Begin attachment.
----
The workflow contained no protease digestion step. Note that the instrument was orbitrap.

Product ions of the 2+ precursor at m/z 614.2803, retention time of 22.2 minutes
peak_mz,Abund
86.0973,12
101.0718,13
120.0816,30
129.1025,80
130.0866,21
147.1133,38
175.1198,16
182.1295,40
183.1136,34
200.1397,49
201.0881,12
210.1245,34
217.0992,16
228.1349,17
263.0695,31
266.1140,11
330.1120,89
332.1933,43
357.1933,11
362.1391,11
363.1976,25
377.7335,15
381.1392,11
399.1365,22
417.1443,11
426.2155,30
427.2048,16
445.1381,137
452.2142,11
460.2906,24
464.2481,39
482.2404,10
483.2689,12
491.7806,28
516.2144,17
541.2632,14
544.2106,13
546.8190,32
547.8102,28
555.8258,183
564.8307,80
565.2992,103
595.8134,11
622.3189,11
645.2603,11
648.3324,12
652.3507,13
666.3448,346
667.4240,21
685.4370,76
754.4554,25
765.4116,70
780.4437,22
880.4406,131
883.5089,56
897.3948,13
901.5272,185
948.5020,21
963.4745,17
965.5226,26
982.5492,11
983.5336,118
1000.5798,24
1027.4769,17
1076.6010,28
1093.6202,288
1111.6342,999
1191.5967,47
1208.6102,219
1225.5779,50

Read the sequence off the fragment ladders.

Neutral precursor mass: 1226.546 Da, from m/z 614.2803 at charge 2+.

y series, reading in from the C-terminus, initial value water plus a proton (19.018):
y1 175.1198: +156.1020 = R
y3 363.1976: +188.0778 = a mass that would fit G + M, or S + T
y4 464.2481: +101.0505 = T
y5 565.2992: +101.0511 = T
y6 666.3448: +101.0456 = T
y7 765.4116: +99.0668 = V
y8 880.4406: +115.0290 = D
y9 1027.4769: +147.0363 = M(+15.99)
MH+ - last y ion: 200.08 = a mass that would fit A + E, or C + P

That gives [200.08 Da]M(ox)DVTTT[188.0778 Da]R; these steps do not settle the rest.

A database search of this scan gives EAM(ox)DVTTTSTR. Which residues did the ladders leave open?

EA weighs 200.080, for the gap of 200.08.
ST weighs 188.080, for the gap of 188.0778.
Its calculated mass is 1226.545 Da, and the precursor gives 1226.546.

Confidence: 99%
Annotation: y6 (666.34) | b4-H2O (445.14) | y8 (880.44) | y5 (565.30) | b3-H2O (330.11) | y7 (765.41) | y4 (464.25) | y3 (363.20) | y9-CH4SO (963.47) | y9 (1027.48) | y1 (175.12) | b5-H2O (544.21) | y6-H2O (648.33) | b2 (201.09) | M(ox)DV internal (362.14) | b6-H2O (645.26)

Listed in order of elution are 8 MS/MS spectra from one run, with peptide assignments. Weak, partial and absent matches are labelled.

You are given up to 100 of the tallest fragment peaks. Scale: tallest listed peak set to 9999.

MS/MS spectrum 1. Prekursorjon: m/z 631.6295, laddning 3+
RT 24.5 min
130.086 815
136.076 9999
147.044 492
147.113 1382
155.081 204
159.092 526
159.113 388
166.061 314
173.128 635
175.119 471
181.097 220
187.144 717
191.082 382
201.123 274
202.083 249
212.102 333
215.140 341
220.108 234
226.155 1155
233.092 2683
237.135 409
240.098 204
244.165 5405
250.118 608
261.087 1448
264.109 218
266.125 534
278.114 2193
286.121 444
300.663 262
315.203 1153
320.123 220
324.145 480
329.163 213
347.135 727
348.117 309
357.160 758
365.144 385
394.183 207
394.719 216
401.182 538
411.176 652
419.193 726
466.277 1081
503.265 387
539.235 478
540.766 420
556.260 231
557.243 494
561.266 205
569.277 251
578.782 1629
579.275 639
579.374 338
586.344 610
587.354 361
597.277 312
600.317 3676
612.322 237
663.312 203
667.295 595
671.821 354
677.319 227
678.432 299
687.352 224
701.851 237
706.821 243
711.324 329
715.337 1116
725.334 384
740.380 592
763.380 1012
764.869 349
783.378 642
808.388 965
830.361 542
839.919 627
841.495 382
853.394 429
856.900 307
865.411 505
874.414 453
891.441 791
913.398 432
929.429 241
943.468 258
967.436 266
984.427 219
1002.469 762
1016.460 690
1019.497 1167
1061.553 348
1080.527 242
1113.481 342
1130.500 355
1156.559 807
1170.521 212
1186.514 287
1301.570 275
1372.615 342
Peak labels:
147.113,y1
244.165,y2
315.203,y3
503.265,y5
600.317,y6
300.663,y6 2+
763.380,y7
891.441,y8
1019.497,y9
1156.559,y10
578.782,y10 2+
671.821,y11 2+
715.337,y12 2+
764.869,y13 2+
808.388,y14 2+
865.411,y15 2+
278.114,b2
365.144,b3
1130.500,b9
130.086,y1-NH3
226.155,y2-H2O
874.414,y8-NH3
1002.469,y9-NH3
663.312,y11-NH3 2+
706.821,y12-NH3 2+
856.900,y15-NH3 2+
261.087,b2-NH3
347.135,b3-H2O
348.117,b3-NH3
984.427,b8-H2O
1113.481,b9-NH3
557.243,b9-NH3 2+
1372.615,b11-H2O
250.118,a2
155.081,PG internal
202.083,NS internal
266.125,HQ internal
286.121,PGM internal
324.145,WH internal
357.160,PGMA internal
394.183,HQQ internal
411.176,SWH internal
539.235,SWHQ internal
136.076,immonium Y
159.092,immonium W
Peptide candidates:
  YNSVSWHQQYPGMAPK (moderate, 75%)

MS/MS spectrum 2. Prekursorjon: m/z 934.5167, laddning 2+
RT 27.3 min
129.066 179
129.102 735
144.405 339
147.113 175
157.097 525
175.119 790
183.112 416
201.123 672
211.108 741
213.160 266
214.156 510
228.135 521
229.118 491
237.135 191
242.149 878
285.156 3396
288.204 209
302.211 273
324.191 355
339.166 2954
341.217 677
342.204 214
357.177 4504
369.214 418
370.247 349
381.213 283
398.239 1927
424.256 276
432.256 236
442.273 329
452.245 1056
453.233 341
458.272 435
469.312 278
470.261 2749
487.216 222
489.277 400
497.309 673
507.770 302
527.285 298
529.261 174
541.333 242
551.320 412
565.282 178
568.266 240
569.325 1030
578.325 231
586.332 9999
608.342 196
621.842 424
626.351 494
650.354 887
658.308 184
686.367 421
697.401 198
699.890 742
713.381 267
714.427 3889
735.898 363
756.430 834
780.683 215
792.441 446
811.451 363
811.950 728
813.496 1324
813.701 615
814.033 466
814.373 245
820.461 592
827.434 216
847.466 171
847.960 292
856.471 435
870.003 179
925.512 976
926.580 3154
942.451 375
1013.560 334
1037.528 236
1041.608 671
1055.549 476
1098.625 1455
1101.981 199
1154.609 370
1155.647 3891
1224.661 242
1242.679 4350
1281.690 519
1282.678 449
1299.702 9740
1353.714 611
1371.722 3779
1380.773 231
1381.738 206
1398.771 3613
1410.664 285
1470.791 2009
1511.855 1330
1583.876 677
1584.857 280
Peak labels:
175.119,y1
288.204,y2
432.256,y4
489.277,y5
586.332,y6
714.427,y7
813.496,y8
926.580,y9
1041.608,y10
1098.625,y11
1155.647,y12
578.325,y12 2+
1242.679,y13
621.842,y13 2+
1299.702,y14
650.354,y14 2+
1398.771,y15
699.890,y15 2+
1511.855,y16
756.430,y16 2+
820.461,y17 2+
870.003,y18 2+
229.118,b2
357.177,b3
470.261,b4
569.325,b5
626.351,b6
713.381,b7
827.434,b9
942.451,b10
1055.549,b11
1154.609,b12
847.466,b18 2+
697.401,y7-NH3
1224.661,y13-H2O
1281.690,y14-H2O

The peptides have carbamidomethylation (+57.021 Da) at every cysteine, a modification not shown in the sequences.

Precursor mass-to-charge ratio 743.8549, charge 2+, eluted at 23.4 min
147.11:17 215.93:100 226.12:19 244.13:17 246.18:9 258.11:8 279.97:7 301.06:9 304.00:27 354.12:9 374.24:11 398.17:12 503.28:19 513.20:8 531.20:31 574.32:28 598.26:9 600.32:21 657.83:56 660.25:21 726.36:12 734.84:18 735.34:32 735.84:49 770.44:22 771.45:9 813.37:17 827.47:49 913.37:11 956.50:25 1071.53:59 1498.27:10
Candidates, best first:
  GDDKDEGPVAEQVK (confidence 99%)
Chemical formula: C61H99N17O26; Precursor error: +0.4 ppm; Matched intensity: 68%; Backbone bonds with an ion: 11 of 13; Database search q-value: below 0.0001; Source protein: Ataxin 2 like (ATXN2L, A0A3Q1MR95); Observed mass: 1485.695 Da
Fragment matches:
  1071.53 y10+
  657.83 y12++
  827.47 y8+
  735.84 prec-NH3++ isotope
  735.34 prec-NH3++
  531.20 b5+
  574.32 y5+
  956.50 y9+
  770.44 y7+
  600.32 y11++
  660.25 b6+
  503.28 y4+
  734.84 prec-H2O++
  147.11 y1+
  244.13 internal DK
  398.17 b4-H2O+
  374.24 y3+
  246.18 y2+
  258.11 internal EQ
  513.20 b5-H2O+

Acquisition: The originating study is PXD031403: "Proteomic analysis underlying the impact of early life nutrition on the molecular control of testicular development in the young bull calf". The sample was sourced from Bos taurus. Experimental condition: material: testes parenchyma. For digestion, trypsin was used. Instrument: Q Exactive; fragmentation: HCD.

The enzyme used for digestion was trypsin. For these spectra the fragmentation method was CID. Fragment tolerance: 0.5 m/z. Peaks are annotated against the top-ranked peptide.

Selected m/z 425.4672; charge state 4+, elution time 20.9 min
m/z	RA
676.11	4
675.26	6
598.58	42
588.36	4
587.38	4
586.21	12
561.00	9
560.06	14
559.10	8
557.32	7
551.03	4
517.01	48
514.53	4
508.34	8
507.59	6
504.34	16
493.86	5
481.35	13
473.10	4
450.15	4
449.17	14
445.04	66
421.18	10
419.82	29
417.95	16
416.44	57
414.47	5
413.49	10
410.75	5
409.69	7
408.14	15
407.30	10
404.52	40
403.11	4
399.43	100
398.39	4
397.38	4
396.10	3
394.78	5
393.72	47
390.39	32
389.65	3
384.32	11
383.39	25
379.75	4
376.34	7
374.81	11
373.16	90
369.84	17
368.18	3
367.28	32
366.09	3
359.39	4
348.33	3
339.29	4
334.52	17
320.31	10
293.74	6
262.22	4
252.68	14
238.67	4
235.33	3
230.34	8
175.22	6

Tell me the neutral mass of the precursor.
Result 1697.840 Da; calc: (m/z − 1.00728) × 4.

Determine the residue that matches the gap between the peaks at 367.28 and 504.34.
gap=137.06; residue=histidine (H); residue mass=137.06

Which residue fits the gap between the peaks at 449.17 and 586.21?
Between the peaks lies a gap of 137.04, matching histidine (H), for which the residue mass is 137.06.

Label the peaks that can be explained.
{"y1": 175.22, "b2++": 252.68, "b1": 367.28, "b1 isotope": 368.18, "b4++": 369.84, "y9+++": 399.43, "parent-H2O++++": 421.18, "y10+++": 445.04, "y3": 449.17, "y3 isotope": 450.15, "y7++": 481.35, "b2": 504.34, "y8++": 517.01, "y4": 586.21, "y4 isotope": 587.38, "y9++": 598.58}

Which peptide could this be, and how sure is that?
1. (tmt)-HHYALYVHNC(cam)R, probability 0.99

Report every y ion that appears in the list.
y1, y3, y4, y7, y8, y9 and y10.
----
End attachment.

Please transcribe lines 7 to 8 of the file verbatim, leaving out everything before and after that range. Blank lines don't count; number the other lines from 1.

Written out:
129.1025,80
130.0866,21